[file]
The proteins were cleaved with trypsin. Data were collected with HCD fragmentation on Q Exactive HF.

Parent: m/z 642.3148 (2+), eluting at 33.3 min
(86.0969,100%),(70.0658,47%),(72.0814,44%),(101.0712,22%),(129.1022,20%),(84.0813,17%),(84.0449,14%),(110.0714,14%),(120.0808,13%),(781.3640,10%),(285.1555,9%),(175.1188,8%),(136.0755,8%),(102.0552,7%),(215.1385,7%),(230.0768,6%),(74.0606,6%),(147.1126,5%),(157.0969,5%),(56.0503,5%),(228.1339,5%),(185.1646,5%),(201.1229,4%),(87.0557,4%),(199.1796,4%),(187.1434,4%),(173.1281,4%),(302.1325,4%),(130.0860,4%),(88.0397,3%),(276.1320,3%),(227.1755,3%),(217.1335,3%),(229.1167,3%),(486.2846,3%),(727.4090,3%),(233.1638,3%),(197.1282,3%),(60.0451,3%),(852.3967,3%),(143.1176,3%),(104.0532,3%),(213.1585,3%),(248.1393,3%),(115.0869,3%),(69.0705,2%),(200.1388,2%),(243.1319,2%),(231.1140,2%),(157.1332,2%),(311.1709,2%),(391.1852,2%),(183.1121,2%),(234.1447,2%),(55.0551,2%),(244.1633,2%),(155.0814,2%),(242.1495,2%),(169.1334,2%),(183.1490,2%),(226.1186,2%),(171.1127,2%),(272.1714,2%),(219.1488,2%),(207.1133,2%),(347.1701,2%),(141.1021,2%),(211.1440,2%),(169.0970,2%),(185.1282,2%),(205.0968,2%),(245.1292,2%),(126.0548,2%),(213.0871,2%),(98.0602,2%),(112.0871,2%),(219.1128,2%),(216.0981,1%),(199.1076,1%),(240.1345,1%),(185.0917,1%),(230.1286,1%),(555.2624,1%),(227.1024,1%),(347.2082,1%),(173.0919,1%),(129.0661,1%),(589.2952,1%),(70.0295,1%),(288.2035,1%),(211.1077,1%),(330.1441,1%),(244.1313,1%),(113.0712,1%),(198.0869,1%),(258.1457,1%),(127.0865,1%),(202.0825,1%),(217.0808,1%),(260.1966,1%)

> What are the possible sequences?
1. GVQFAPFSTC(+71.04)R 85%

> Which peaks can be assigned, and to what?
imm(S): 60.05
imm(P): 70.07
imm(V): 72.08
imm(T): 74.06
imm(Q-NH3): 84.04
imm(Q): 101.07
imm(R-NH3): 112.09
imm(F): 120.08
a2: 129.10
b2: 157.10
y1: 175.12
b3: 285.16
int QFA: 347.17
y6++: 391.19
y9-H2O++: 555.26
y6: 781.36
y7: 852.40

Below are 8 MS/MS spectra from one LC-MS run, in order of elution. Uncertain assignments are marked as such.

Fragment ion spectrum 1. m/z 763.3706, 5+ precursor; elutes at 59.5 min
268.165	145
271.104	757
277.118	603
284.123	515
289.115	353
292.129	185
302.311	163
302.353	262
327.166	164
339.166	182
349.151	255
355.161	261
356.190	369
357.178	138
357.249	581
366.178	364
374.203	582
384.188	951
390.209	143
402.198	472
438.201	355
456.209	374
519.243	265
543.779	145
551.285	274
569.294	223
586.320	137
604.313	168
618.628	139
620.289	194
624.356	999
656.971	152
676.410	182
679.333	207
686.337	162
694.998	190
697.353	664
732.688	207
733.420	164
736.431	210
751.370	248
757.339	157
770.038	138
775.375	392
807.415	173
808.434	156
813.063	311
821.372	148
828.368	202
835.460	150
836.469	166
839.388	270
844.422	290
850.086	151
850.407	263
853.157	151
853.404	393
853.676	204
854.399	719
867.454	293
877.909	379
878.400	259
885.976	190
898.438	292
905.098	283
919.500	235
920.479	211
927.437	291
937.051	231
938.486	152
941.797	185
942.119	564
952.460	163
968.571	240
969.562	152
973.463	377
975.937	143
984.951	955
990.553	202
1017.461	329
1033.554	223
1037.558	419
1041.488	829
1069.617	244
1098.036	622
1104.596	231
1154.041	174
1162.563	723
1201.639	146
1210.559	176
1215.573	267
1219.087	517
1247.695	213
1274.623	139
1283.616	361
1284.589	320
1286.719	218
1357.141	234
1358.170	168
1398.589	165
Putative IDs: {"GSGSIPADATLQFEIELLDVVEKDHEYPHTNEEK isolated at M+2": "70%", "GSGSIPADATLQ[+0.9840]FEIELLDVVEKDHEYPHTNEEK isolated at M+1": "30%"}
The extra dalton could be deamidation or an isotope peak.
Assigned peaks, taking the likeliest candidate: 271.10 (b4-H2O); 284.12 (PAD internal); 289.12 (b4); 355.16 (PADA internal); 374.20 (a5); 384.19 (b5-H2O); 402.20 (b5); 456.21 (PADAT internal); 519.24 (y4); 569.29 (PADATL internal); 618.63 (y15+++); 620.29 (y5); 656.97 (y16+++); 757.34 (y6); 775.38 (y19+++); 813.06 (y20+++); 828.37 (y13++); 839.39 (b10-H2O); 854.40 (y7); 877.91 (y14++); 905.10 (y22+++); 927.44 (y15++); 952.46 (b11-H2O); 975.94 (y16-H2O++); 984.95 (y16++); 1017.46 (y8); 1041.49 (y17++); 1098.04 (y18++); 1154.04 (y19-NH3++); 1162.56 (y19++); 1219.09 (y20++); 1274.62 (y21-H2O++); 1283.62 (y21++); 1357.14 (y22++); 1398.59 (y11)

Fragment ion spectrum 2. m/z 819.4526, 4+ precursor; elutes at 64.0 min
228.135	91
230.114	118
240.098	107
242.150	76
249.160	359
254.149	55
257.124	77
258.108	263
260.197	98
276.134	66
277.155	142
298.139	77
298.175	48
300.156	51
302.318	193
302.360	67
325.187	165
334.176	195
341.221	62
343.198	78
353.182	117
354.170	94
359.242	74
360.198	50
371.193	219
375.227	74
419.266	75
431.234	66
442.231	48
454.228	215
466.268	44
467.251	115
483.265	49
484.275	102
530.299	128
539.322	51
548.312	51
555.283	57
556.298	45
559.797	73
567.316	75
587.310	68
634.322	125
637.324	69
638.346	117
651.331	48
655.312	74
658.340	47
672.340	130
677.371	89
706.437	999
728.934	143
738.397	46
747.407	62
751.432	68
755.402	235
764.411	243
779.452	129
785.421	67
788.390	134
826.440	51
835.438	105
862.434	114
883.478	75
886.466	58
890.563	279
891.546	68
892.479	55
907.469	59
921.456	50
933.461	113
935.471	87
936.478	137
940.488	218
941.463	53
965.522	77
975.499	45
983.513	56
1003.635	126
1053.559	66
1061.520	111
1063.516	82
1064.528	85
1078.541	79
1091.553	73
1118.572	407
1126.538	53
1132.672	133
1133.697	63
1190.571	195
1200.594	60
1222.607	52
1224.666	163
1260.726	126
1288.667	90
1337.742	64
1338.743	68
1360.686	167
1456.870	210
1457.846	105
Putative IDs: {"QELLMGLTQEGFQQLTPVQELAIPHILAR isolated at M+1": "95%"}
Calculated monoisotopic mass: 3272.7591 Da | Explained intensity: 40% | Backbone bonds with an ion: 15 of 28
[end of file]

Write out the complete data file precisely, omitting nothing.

The proteins were cleaved with trypsin. Data were collected with HCD fragmentation on Q Exactive HF.

Parent: m/z 642.3148 (2+), eluting at 33.3 min
(86.0969,100%),(70.0658,47%),(72.0814,44%),(101.0712,22%),(129.1022,20%),(84.0813,17%),(84.0449,14%),(110.0714,14%),(120.0808,13%),(781.3640,10%),(285.1555,9%),(175.1188,8%),(136.0755,8%),(102.0552,7%),(215.1385,7%),(230.0768,6%),(74.0606,6%),(147.1126,5%),(157.0969,5%),(56.0503,5%),(228.1339,5%),(185.1646,5%),(201.1229,4%),(87.0557,4%),(199.1796,4%),(187.1434,4%),(173.1281,4%),(302.1325,4%),(130.0860,4%),(88.0397,3%),(276.1320,3%),(227.1755,3%),(217.1335,3%),(229.1167,3%),(486.2846,3%),(727.4090,3%),(233.1638,3%),(197.1282,3%),(60.0451,3%),(852.3967,3%),(143.1176,3%),(104.0532,3%),(213.1585,3%),(248.1393,3%),(115.0869,3%),(69.0705,2%),(200.1388,2%),(243.1319,2%),(231.1140,2%),(157.1332,2%),(311.1709,2%),(391.1852,2%),(183.1121,2%),(234.1447,2%),(55.0551,2%),(244.1633,2%),(155.0814,2%),(242.1495,2%),(169.1334,2%),(183.1490,2%),(226.1186,2%),(171.1127,2%),(272.1714,2%),(219.1488,2%),(207.1133,2%),(347.1701,2%),(141.1021,2%),(211.1440,2%),(169.0970,2%),(185.1282,2%),(205.0968,2%),(245.1292,2%),(126.0548,2%),(213.0871,2%),(98.0602,2%),(112.0871,2%),(219.1128,2%),(216.0981,1%),(199.1076,1%),(240.1345,1%),(185.0917,1%),(230.1286,1%),(555.2624,1%),(227.1024,1%),(347.2082,1%),(173.0919,1%),(129.0661,1%),(589.2952,1%),(70.0295,1%),(288.2035,1%),(211.1077,1%),(330.1441,1%),(244.1313,1%),(113.0712,1%),(198.0869,1%),(258.1457,1%),(127.0865,1%),(202.0825,1%),(217.0808,1%),(260.1966,1%)

> What are the possible sequences?
1. GVQFAPFSTC(+71.04)R 85%

> Which peaks can be assigned, and to what?
imm(S): 60.05
imm(P): 70.07
imm(V): 72.08
imm(T): 74.06
imm(Q-NH3): 84.04
imm(Q): 101.07
imm(R-NH3): 112.09
imm(F): 120.08
a2: 129.10
b2: 157.10
y1: 175.12
b3: 285.16
int QFA: 347.17
y6++: 391.19
y9-H2O++: 555.26
y6: 781.36
y7: 852.40

Below are 8 MS/MS spectra from one LC-MS run, in order of elution. Uncertain assignments are marked as such.

Fragment ion spectrum 1. m/z 763.3706, 5+ precursor; elutes at 59.5 min
268.165	145
271.104	757
277.118	603
284.123	515
289.115	353
292.129	185
302.311	163
302.353	262
327.166	164
339.166	182
349.151	255
355.161	261
356.190	369
357.178	138
357.249	581
366.178	364
374.203	582
384.188	951
390.209	143
402.198	472
438.201	355
456.209	374
519.243	265
543.779	145
551.285	274
569.294	223
586.320	137
604.313	168
618.628	139
620.289	194
624.356	999
656.971	152
676.410	182
679.333	207
686.337	162
694.998	190
697.353	664
732.688	207
733.420	164
736.431	210
751.370	248
757.339	157
770.038	138
775.375	392
807.415	173
808.434	156
813.063	311
821.372	148
828.368	202
835.460	150
836.469	166
839.388	270
844.422	290
850.086	151
850.407	263
853.157	151
853.404	393
853.676	204
854.399	719
867.454	293
877.909	379
878.400	259
885.976	190
898.438	292
905.098	283
919.500	235
920.479	211
927.437	291
937.051	231
938.486	152
941.797	185
942.119	564
952.460	163
968.571	240
969.562	152
973.463	377
975.937	143
984.951	955
990.553	202
1017.461	329
1033.554	223
1037.558	419
1041.488	829
1069.617	244
1098.036	622
1104.596	231
1154.041	174
1162.563	723
1201.639	146
1210.559	176
1215.573	267
1219.087	517
1247.695	213
1274.623	139
1283.616	361
1284.589	320
1286.719	218
1357.141	234
1358.170	168
1398.589	165
Putative IDs: {"GSGSIPADATLQFEIELLDVVEKDHEYPHTNEEK isolated at M+2": "70%", "GSGSIPADATLQ[+0.9840]FEIELLDVVEKDHEYPHTNEEK isolated at M+1": "30%"}
The extra dalton could be deamidation or an isotope peak.
Assigned peaks, taking the likeliest candidate: 271.10 (b4-H2O); 284.12 (PAD internal); 289.12 (b4); 355.16 (PADA internal); 374.20 (a5); 384.19 (b5-H2O); 402.20 (b5); 456.21 (PADAT internal); 519.24 (y4); 569.29 (PADATL internal); 618.63 (y15+++); 620.29 (y5); 656.97 (y16+++); 757.34 (y6); 775.38 (y19+++); 813.06 (y20+++); 828.37 (y13++); 839.39 (b10-H2O); 854.40 (y7); 877.91 (y14++); 905.10 (y22+++); 927.44 (y15++); 952.46 (b11-H2O); 975.94 (y16-H2O++); 984.95 (y16++); 1017.46 (y8); 1041.49 (y17++); 1098.04 (y18++); 1154.04 (y19-NH3++); 1162.56 (y19++); 1219.09 (y20++); 1274.62 (y21-H2O++); 1283.62 (y21++); 1357.14 (y22++); 1398.59 (y11)

Fragment ion spectrum 2. m/z 819.4526, 4+ precursor; elutes at 64.0 min
228.135	91
230.114	118
240.098	107
242.150	76
249.160	359
254.149	55
257.124	77
258.108	263
260.197	98
276.134	66
277.155	142
298.139	77
298.175	48
300.156	51
302.318	193
302.360	67
325.187	165
334.176	195
341.221	62
343.198	78
353.182	117
354.170	94
359.242	74
360.198	50
371.193	219
375.227	74
419.266	75
431.234	66
442.231	48
454.228	215
466.268	44
467.251	115
483.265	49
484.275	102
530.299	128
539.322	51
548.312	51
555.283	57
556.298	45
559.797	73
567.316	75
587.310	68
634.322	125
637.324	69
638.346	117
651.331	48
655.312	74
658.340	47
672.340	130
677.371	89
706.437	999
728.934	143
738.397	46
747.407	62
751.432	68
755.402	235
764.411	243
779.452	129
785.421	67
788.390	134
826.440	51
835.438	105
862.434	114
883.478	75
886.466	58
890.563	279
891.546	68
892.479	55
907.469	59
921.456	50
933.461	113
935.471	87
936.478	137
940.488	218
941.463	53
965.522	77
975.499	45
983.513	56
1003.635	126
1053.559	66
1061.520	111
1063.516	82
1064.528	85
1078.541	79
1091.553	73
1118.572	407
1126.538	53
1132.672	133
1133.697	63
1190.571	195
1200.594	60
1222.607	52
1224.666	163
1260.726	126
1288.667	90
1337.742	64
1338.743	68
1360.686	167
1456.870	210
1457.846	105
Putative IDs: {"QELLMGLTQEGFQQLTPVQELAIPHILAR isolated at M+1": "95%"}
Calculated monoisotopic mass: 3272.7591 Da | Explained intensity: 40% | Backbone bonds with an ion: 15 of 28